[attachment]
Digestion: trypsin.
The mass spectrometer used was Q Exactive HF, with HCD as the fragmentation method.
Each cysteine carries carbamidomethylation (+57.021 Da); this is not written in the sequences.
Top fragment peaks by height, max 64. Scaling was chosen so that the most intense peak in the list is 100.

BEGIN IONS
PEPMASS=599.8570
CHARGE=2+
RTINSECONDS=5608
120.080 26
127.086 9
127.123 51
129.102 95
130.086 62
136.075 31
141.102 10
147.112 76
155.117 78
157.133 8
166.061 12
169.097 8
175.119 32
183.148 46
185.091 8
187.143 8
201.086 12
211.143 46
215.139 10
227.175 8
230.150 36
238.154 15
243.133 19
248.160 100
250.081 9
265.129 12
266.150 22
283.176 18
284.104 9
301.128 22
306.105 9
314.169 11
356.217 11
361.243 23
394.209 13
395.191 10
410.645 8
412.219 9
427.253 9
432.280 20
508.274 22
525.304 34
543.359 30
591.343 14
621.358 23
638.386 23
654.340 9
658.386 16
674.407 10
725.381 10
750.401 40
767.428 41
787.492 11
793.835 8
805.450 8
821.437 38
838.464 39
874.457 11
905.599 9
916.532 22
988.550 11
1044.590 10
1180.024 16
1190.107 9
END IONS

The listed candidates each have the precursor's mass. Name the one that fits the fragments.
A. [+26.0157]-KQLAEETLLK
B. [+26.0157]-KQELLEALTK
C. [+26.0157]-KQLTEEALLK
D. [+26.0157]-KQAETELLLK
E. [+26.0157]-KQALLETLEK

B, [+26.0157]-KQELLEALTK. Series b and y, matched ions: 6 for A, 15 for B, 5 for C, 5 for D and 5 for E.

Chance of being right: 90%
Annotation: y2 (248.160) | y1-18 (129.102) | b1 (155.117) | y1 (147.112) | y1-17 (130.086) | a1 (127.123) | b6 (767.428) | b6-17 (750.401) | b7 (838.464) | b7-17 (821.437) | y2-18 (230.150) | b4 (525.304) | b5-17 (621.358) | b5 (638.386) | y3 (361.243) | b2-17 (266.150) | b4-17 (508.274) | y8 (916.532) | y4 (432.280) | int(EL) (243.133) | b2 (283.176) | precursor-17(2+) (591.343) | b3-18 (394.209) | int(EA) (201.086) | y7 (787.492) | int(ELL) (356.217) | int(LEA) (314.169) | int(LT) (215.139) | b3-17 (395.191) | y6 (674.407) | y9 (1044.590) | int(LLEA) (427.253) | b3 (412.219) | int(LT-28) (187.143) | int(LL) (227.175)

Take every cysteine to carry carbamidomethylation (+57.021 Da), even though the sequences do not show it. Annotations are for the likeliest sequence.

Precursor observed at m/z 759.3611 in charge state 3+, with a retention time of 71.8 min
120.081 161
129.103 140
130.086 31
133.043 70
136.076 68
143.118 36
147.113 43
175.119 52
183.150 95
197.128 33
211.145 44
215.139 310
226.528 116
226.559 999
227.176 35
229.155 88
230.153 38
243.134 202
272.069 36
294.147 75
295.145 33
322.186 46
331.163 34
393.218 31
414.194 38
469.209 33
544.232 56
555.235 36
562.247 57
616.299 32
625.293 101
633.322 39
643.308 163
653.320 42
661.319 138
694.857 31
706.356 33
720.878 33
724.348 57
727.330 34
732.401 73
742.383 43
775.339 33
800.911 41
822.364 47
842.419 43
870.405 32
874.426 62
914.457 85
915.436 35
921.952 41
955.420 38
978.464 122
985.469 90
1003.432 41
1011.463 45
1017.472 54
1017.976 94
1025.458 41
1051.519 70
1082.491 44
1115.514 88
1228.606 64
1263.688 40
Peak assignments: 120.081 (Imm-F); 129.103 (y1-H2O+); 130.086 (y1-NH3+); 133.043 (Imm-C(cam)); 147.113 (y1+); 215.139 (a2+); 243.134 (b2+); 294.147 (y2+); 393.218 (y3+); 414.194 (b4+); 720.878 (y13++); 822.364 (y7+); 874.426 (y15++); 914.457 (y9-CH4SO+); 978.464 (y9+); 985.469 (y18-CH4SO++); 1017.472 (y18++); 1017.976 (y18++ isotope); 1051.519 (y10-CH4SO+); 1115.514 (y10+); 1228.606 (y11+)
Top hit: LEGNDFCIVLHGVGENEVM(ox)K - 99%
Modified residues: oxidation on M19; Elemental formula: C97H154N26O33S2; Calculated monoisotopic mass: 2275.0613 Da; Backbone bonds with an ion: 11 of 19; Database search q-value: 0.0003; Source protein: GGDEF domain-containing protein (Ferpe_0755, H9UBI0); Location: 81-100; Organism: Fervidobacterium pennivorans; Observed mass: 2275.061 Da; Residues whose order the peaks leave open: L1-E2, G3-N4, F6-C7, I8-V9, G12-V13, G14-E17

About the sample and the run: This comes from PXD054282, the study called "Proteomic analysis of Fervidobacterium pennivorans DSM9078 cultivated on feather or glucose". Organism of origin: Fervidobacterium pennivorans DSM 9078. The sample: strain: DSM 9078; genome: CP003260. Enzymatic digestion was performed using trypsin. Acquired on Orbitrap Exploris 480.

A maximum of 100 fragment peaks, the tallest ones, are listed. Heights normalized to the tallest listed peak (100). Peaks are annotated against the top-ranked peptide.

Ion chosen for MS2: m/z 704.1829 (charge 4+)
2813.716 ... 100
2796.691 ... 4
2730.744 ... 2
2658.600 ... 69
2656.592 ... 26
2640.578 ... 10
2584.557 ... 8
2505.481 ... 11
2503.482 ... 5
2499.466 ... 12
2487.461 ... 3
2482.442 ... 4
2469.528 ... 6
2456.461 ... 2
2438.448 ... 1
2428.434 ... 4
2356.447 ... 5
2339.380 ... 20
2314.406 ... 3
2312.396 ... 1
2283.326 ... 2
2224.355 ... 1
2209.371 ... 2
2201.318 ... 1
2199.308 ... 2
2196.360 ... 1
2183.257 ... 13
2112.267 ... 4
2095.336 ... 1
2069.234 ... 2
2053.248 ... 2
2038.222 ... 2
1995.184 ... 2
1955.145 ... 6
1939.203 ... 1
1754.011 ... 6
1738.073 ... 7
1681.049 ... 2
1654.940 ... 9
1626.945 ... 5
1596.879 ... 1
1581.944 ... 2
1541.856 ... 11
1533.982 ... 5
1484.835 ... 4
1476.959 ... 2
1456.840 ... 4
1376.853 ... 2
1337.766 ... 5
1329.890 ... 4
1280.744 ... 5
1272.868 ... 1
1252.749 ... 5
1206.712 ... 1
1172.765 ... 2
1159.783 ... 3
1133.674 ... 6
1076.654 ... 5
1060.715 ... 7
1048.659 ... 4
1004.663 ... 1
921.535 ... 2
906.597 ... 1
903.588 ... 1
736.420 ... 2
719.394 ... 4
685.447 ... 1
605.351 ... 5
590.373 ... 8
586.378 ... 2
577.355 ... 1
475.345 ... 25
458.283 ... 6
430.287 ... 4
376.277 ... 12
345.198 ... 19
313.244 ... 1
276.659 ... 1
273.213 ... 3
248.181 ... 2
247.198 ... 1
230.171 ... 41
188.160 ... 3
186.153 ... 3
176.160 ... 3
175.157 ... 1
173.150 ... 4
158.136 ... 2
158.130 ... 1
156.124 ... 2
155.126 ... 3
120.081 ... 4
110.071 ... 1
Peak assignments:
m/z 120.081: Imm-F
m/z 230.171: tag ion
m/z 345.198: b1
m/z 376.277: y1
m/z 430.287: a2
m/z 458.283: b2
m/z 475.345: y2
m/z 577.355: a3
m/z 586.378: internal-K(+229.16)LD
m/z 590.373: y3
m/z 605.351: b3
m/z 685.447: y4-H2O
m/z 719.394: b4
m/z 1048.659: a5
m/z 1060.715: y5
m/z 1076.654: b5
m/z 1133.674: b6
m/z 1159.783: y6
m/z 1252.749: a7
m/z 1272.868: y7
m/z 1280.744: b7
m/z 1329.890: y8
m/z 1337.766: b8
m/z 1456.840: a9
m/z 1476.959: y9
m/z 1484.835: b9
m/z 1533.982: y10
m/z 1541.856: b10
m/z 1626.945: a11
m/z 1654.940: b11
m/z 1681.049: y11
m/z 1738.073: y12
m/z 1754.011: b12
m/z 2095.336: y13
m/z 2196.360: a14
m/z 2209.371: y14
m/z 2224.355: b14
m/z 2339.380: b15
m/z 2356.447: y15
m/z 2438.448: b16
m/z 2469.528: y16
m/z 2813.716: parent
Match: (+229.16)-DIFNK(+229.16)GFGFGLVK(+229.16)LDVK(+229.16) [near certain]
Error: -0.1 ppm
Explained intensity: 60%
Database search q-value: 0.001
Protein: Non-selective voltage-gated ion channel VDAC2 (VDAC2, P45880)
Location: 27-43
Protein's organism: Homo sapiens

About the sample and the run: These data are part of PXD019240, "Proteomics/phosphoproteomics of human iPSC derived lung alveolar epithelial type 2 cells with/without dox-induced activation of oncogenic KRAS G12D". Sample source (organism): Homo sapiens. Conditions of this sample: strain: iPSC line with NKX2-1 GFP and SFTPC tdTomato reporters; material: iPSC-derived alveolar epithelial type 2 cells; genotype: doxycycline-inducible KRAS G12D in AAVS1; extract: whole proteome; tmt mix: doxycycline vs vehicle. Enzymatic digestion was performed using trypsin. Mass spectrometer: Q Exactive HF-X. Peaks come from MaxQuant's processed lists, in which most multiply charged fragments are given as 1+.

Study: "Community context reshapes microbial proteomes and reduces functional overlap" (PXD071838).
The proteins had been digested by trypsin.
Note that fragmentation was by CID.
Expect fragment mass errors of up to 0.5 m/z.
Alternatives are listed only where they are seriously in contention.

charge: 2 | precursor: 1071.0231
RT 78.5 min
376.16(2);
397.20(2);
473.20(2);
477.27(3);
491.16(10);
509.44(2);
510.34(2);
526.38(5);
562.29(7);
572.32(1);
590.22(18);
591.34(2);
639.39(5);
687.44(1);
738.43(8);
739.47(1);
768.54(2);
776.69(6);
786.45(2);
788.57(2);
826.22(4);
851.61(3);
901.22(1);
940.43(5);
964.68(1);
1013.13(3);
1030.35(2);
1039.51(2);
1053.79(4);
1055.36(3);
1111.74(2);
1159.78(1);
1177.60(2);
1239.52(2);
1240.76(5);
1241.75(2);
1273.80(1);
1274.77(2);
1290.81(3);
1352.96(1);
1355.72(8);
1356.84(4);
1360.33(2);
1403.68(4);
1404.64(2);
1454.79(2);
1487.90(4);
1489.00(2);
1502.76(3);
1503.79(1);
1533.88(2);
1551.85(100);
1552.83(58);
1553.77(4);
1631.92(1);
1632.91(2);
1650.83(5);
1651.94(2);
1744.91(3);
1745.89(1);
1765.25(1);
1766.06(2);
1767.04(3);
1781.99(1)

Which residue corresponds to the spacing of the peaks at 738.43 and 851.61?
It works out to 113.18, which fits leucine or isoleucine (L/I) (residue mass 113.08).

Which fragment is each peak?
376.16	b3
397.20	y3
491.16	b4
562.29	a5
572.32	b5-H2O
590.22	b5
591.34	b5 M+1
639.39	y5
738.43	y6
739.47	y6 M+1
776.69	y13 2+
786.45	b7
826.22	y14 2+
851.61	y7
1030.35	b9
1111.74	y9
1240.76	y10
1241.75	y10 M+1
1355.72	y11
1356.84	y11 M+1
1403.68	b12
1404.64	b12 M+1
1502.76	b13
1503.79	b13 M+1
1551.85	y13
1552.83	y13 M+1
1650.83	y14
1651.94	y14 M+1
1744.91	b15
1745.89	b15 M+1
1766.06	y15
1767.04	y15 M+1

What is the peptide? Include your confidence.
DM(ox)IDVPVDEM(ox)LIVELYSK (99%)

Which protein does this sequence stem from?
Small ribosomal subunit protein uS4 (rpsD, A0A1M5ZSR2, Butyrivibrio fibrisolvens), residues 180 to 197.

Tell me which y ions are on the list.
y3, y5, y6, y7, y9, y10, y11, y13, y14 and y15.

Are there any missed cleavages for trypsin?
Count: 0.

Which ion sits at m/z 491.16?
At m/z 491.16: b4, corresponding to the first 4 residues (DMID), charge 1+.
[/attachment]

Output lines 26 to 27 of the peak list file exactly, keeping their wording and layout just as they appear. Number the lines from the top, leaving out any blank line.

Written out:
211.143 46
215.139 10